Moreover, there is no evidence whatsoever to indicate whether the Respondent attempted to ascertain measures taken by AFGE to contact the employees off the base other than AFGE's unsuccessful attempt to obtain the home telephone numbers and addresses of the employees. For example, the Respondent did not inquire as to whether AFGE had made any effort to reach the employees through the media or by distributing leaflets on or near public transportation or in popular gathering spots, such as malls where employees are known to congregate. In the absence of such information regarding AFGE's organizational efforts, the Respondent had no basis on which to grant access to a labor organization without equivalent status. In this regard, the Respondent appears to defend its decision to grant access to AFGE by stating only that it is unable to furnish the incumbent Union with the addresses of its employees, and, therefore, that it could not provide that information to any other union. As we have shown above, contact with employees at their homes is not the only way by which a rival union can attempt to communicate with employees away from the workplace. Whether the Respondent fulfills its obligations under the Statute with regard to the incumbent Union4/ should have no bearing on the rights of a rival union to organize on the Respondent's premises.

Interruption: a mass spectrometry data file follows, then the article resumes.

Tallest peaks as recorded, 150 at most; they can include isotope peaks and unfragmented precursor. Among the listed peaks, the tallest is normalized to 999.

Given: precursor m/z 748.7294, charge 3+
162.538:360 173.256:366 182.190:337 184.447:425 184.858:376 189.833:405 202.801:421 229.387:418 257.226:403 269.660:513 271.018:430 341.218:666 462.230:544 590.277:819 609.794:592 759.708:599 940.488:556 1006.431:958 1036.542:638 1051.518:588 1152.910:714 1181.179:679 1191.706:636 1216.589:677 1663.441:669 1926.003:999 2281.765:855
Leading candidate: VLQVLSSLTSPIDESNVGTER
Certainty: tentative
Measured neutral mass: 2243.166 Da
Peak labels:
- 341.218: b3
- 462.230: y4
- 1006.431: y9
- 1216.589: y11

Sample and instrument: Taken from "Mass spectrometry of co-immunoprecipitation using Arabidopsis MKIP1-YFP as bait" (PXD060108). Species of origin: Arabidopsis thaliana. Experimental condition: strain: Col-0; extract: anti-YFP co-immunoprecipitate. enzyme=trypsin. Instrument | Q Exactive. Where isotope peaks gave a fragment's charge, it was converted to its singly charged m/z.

Finally, we conclude that it is not relevant to the disposition of this case that the Respondent assertedly did not know that AFGE had not filed a petition for an election when the Respondent permitted the AFGE organizer access to the base. An agency has a statutory obligation under section 7116(a)(3) to ensure that it does not provide unlawful assistance to a union without equivalent status. Therefore, before granting access to its employees and facilities to nonemployee organizers for a rival union, the agency is obligated to determine whether that union has achieved equivalent status and, if it has not, whether its failure to communicate with the employees was based on their inaccessibility. If an agency does not make such inquiries, it acts at its peril.
Accordingly, we conclude that the Respondent violated section 7116(a)(3) of the Statute by granting access to its premises to a nonemployee organizer for AFGE at a time when AFGE did not have equivalent status with the incumbent union and had not establi